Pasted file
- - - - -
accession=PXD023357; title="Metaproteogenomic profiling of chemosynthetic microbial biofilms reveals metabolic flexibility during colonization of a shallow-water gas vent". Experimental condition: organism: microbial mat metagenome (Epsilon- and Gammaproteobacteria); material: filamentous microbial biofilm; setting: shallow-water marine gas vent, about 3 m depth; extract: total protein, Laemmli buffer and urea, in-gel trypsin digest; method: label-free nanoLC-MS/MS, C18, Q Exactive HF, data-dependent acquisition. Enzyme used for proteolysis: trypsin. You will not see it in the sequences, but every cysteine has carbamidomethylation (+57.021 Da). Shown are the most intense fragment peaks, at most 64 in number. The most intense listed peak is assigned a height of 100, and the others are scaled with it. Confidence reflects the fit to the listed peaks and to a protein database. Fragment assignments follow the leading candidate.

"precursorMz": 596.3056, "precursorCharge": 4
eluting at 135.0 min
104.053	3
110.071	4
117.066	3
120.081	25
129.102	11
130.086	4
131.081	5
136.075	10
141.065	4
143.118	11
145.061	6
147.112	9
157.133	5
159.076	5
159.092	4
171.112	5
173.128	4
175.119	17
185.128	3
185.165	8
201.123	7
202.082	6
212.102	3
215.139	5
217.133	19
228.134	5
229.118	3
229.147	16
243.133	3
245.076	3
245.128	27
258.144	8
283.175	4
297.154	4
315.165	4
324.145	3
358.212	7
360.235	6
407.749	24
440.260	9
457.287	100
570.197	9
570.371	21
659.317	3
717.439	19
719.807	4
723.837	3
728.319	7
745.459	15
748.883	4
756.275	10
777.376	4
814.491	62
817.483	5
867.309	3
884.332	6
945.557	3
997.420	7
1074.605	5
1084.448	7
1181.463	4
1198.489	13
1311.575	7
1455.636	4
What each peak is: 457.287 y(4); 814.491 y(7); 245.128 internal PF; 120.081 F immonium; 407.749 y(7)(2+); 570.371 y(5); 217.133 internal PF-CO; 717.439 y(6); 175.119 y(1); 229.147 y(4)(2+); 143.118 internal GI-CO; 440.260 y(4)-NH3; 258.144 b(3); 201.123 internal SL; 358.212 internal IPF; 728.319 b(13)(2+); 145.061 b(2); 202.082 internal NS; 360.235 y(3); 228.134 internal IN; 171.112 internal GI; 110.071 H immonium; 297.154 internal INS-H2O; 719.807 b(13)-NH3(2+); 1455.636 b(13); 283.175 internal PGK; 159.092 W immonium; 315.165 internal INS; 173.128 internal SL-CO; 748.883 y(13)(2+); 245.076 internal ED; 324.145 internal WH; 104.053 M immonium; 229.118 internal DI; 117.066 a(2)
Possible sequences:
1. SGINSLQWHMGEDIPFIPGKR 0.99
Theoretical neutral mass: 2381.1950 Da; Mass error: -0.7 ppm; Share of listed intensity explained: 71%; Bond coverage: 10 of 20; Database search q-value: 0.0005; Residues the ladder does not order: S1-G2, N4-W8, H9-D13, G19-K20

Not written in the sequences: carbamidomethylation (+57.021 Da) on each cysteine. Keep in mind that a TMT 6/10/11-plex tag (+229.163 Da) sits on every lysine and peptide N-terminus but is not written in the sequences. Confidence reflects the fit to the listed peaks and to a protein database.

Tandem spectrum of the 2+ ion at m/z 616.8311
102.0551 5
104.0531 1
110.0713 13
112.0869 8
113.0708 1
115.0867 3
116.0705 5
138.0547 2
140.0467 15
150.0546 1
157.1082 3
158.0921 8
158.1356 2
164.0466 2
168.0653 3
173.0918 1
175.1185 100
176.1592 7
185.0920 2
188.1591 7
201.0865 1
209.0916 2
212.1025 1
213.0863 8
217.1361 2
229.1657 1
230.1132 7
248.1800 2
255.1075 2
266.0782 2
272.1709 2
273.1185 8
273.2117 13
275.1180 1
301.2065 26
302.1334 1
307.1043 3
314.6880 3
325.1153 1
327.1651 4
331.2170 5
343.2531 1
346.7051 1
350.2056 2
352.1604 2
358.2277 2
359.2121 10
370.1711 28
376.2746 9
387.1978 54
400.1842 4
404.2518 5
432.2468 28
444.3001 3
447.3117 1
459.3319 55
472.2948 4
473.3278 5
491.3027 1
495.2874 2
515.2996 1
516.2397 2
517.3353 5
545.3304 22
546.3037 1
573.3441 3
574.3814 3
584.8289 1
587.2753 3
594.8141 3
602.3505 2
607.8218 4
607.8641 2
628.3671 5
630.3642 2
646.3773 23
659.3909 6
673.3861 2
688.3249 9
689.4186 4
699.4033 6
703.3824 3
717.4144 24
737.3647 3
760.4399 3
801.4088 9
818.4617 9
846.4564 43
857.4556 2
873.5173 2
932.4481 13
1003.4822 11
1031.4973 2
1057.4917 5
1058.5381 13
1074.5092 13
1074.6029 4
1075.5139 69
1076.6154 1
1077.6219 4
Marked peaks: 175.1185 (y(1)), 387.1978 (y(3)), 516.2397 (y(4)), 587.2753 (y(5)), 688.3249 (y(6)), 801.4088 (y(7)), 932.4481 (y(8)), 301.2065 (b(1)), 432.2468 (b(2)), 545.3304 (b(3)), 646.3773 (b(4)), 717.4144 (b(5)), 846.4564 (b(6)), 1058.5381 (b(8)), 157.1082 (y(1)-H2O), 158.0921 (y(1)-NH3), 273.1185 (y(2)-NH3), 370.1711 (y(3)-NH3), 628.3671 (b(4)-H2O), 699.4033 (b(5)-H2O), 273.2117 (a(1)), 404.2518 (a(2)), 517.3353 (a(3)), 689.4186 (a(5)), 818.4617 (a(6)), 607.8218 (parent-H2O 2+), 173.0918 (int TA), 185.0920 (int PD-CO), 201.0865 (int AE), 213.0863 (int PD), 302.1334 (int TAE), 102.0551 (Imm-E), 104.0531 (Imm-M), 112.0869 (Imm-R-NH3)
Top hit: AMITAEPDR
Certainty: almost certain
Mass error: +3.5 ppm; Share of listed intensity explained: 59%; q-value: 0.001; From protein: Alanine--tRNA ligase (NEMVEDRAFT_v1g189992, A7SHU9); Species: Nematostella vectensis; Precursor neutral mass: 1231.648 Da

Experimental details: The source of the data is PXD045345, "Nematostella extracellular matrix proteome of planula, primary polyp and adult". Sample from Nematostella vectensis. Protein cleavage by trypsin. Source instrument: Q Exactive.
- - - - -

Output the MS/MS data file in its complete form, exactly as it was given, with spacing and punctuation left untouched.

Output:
accession=PXD023357; title="Metaproteogenomic profiling of chemosynthetic microbial biofilms reveals metabolic flexibility during colonization of a shallow-water gas vent". Experimental condition: organism: microbial mat metagenome (Epsilon- and Gammaproteobacteria); material: filamentous microbial biofilm; setting: shallow-water marine gas vent, about 3 m depth; extract: total protein, Laemmli buffer and urea, in-gel trypsin digest; method: label-free nanoLC-MS/MS, C18, Q Exactive HF, data-dependent acquisition. Enzyme used for proteolysis: trypsin. You will not see it in the sequences, but every cysteine has carbamidomethylation (+57.021 Da). Shown are the most intense fragment peaks, at most 64 in number. The most intense listed peak is assigned a height of 100, and the others are scaled with it. Confidence reflects the fit to the listed peaks and to a protein database. Fragment assignments follow the leading candidate.

"precursorMz": 596.3056, "precursorCharge": 4
eluting at 135.0 min
104.053	3
110.071	4
117.066	3
120.081	25
129.102	11
130.086	4
131.081	5
136.075	10
141.065	4
143.118	11
145.061	6
147.112	9
157.133	5
159.076	5
159.092	4
171.112	5
173.128	4
175.119	17
185.128	3
185.165	8
201.123	7
202.082	6
212.102	3
215.139	5
217.133	19
228.134	5
229.118	3
229.147	16
243.133	3
245.076	3
245.128	27
258.144	8
283.175	4
297.154	4
315.165	4
324.145	3
358.212	7
360.235	6
407.749	24
440.260	9
457.287	100
570.197	9
570.371	21
659.317	3
717.439	19
719.807	4
723.837	3
728.319	7
745.459	15
748.883	4
756.275	10
777.376	4
814.491	62
817.483	5
867.309	3
884.332	6
945.557	3
997.420	7
1074.605	5
1084.448	7
1181.463	4
1198.489	13
1311.575	7
1455.636	4
What each peak is: 457.287 y(4); 814.491 y(7); 245.128 internal PF; 120.081 F immonium; 407.749 y(7)(2+); 570.371 y(5); 217.133 internal PF-CO; 717.439 y(6); 175.119 y(1); 229.147 y(4)(2+); 143.118 internal GI-CO; 440.260 y(4)-NH3; 258.144 b(3); 201.123 internal SL; 358.212 internal IPF; 728.319 b(13)(2+); 145.061 b(2); 202.082 internal NS; 360.235 y(3); 228.134 internal IN; 171.112 internal GI; 110.071 H immonium; 297.154 internal INS-H2O; 719.807 b(13)-NH3(2+); 1455.636 b(13); 283.175 internal PGK; 159.092 W immonium; 315.165 internal INS; 173.128 internal SL-CO; 748.883 y(13)(2+); 245.076 internal ED; 324.145 internal WH; 104.053 M immonium; 229.118 internal DI; 117.066 a(2)
Possible sequences:
1. SGINSLQWHMGEDIPFIPGKR 0.99
Theoretical neutral mass: 2381.1950 Da; Mass error: -0.7 ppm; Share of listed intensity explained: 71%; Bond coverage: 10 of 20; Database search q-value: 0.0005; Residues the ladder does not order: S1-G2, N4-W8, H9-D13, G19-K20

Not written in the sequences: carbamidomethylation (+57.021 Da) on each cysteine. Keep in mind that a TMT 6/10/11-plex tag (+229.163 Da) sits on every lysine and peptide N-terminus but is not written in the sequences. Confidence reflects the fit to the listed peaks and to a protein database.

Tandem spectrum of the 2+ ion at m/z 616.8311
102.0551 5
104.0531 1
110.0713 13
112.0869 8
113.0708 1
115.0867 3
116.0705 5
138.0547 2
140.0467 15
150.0546 1
157.1082 3
158.0921 8
158.1356 2
164.0466 2
168.0653 3
173.0918 1
175.1185 100
176.1592 7
185.0920 2
188.1591 7
201.0865 1
209.0916 2
212.1025 1
213.0863 8
217.1361 2
229.1657 1
230.1132 7
248.1800 2
255.1075 2
266.0782 2
272.1709 2
273.1185 8
273.2117 13
275.1180 1
301.2065 26
302.1334 1
307.1043 3
314.6880 3
325.1153 1
327.1651 4
331.2170 5
343.2531 1
346.7051 1
350.2056 2
352.1604 2
358.2277 2
359.2121 10
370.1711 28
376.2746 9
387.1978 54
400.1842 4
404.2518 5
432.2468 28
444.3001 3
447.3117 1
459.3319 55
472.2948 4
473.3278 5
491.3027 1
495.2874 2
515.2996 1
516.2397 2
517.3353 5
545.3304 22
546.3037 1
573.3441 3
574.3814 3
584.8289 1
587.2753 3
594.8141 3
602.3505 2
607.8218 4
607.8641 2
628.3671 5
630.3642 2
646.3773 23
659.3909 6
673.3861 2
688.3249 9
689.4186 4
699.4033 6
703.3824 3
717.4144 24
737.3647 3
760.4399 3
801.4088 9
818.4617 9
846.4564 43
857.4556 2
873.5173 2
932.4481 13
1003.4822 11
1031.4973 2
1057.4917 5
1058.5381 13
1074.5092 13
1074.6029 4
1075.5139 69
1076.6154 1
1077.6219 4
Marked peaks: 175.1185 (y(1)), 387.1978 (y(3)), 516.2397 (y(4)), 587.2753 (y(5)), 688.3249 (y(6)), 801.4088 (y(7)), 932.4481 (y(8)), 301.2065 (b(1)), 432.2468 (b(2)), 545.3304 (b(3)), 646.3773 (b(4)), 717.4144 (b(5)), 846.4564 (b(6)), 1058.5381 (b(8)), 157.1082 (y(1)-H2O), 158.0921 (y(1)-NH3), 273.1185 (y(2)-NH3), 370.1711 (y(3)-NH3), 628.3671 (b(4)-H2O), 699.4033 (b(5)-H2O), 273.2117 (a(1)), 404.2518 (a(2)), 517.3353 (a(3)), 689.4186 (a(5)), 818.4617 (a(6)), 607.8218 (parent-H2O 2+), 173.0918 (int TA), 185.0920 (int PD-CO), 201.0865 (int AE), 213.0863 (int PD), 302.1334 (int TAE), 102.0551 (Imm-E), 104.0531 (Imm-M), 112.0869 (Imm-R-NH3)
Top hit: AMITAEPDR
Certainty: almost certain
Mass error: +3.5 ppm; Share of listed intensity explained: 59%; q-value: 0.001; From protein: Alanine--tRNA ligase (NEMVEDRAFT_v1g189992, A7SHU9); Species: Nematostella vectensis; Precursor neutral mass: 1231.648 Da

Experimental details: The source of the data is PXD045345, "Nematostella extracellular matrix proteome of planula, primary polyp and adult". Sample from Nematostella vectensis. Protein cleavage by trypsin. Source instrument: Q Exactive.